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Bryant v. Bonner

United States District Court, D. Colorado

May 6, 2014

JAMES BRYANT, Applicant,
v.
BOBBY BONNER, Warden, Kit Carson Corr. Center, and JOHN SUTHERS, Attorney General for the State of Colorado, Respondents.

ORDER ON APPLICATION FOR A WRIT OF HABEAS CORPUS

WILLIAM J. MARTÍNEZ, District Judge.

Applicant, James Bryant, has filed pro se an Application for a Writ of Habeas Corpus Pursuant to 28 U.S.C. § 2254 challenging the validity of his criminal conviction in the District Court of Mesa County, Colorado. Respondents have filed an Answer (ECF No. 18), and Applicant was allowed an opportunity to file a Reply. Having considered the same, along with the state court record, the Court will deny the Application.

I. BACKGROUND

On August 25, 2005, Applicant was convicted by a jury of assault on a peace officer, and distribution of a schedule II controlled substance, in El Paso County District Court Case No. 03CR1282. (ECF No. 1, at 1-2). Upon his adjudication as a habitual criminal, Applicant was sentenced to an aggregate prison term of 48 years. ( Id. at 2; ECF No. 9-1, at 6).

The Colorado Court of Appeals affirmed Applicant's convictions on direct appeal in People v. Bryant ( Bryant I ), No. 05CA2084 (Colo.App. March 5, 2009) (unpublished decision). (ECF No. 9-10). The state appellate court summarized the relevant facts as follows:

On March 21, 2003, Colorado Springs Police Officer Shive was on patrol with new Deputy District Attorney Denise Minish as a ride-along. While driving through an apartment complex parking lot, Officer Shive noticed a gold-colored vehicle, not in a legal parking spot, with three males inside, two in the front and one in the back. Officer Shive noticed that the engine was running, and that all the men were looking down and toward the center console of the vehicle. As Officer Shive drove past, one of the individuals noticed his marked police cruiser. All three individuals immediately sat up in their seats and followed Officer Shive's cruiser with their eyes.
Officer Shive made a U-turn in the parking lot, pulled up behind the vehicle, and called police dispatch to report his location and the number of the vehicle's temporary license tag. Dispatch reported that no information existed regarding that particular temporary license. Officer Shive then stepped out of his cruiser. At this point, the two passengers stepped out of the vehicle and began walking hurriedly toward another vehicle. The driver, who was later identified as [Applicant], remained in the vehicle. Officer Shive called out to the two passengers, ordering them to come back. They responded that they were not going to do anything Officer Shive told them, got into another vehicle, and left the scene.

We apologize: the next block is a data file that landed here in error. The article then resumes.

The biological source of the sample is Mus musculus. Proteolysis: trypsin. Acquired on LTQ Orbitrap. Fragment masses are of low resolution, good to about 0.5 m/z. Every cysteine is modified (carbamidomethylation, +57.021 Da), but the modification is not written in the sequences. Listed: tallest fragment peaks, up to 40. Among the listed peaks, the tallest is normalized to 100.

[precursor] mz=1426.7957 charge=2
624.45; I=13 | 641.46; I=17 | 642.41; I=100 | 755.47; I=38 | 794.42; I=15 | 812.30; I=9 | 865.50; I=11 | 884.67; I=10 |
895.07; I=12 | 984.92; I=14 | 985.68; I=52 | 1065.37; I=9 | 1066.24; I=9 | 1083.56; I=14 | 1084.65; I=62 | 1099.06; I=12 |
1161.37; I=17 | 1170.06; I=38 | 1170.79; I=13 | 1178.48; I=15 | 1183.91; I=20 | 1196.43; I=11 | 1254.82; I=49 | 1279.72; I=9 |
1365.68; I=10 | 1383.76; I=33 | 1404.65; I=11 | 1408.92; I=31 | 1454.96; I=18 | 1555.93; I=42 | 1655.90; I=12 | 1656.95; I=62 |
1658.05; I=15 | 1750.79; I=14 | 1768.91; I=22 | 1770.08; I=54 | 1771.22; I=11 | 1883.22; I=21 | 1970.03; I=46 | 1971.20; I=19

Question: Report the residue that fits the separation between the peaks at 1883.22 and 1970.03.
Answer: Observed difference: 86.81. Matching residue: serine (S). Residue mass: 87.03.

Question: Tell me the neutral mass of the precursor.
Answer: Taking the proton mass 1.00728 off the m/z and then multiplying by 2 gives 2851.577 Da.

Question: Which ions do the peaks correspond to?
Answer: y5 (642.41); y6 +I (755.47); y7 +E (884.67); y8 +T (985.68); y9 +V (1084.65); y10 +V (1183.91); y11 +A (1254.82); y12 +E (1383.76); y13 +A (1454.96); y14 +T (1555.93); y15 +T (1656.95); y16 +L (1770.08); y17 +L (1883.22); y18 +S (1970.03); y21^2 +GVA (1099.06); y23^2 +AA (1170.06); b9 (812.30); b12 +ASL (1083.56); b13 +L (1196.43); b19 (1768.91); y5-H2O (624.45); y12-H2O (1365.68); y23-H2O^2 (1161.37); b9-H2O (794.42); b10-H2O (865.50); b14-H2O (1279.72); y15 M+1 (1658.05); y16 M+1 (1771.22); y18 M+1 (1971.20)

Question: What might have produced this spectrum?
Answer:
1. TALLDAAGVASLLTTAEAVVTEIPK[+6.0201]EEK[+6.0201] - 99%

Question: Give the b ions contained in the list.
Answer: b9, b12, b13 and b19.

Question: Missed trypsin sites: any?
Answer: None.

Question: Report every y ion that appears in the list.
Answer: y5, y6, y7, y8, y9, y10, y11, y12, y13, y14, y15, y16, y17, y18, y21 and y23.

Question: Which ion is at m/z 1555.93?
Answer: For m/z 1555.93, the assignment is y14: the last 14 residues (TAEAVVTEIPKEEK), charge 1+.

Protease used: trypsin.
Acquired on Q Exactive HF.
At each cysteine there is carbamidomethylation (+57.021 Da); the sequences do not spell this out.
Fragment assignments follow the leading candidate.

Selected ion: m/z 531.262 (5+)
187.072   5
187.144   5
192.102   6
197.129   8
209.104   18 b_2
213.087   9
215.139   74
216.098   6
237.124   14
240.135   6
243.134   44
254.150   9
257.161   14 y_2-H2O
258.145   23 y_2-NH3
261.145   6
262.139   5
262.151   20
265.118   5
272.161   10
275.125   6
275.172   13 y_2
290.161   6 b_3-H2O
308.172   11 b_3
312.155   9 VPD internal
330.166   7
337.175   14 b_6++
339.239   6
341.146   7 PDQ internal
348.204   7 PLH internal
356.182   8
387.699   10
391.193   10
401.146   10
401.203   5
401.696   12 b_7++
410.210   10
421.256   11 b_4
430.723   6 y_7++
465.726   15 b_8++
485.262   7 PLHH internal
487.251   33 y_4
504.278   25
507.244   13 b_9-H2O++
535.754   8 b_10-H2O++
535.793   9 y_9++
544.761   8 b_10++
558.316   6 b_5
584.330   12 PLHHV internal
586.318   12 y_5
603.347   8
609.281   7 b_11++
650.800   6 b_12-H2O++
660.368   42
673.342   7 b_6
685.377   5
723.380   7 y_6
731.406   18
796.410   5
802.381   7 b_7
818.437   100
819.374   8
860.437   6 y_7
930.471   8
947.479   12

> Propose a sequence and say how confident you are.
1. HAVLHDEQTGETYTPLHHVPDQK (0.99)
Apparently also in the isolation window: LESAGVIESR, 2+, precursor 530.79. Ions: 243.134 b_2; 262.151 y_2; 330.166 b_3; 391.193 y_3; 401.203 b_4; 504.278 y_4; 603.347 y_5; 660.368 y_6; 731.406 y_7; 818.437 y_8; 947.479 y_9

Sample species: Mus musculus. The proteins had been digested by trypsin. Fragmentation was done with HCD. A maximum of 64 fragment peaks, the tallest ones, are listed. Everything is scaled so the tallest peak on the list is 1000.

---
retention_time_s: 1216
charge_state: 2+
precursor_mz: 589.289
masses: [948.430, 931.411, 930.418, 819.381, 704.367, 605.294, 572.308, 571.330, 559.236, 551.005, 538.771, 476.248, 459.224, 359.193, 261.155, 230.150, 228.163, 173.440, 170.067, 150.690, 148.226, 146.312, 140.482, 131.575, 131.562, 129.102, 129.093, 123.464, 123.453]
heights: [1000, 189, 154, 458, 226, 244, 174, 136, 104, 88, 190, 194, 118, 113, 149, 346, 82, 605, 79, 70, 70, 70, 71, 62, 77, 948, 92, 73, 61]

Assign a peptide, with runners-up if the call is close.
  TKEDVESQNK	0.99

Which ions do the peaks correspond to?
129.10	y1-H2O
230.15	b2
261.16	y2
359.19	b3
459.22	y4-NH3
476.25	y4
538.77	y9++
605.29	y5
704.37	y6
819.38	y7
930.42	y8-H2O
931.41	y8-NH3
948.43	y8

Officer Shive did not pursue the two former passengers and continued toward the gold-colored vehicle. As he approached, he saw [Applicant] reach toward the center console. When Officer Shive arrived at the vehicle, he stood slightly behind the driver-side window and identified himself as a police officer. [Applicant], rather than turning to face Officer Shive, turned his back to him and again reached for the center console. Officer Shive instructed him not to reach for the center console. When [Applicant] turned around, Officer Shive asked him for his identification, registration, and insurance information. [Applicant] provided his registration and insurance, but said he had no identification.
Officer Shive asked [Applicant] to step out of the vehicle and [Applicant] complied. [Applicant] then tried to reach into his pocket. Officer Shive ordered him not to put his hand in his pocket and asked him to put his hands on the trunk of the vehicle. While conducting a pat-down search, Officer Shive felt a cylindrical object about the diameter of a fifty-cent piece. [Applicant] said the cylindrical object was pepper spray.
When Officer Shive reached into [Applicant's] pocket to remove the pepper spray, he felt a baggie with a hard, rocky substance. When [Applicant] tried to prevent Officer Shive from taking items out of his pocket, Officer Shive wrestled him to the ground. [Applicant] got to his feet again, struck Officer Shive on the face, and ran toward the apartment complex.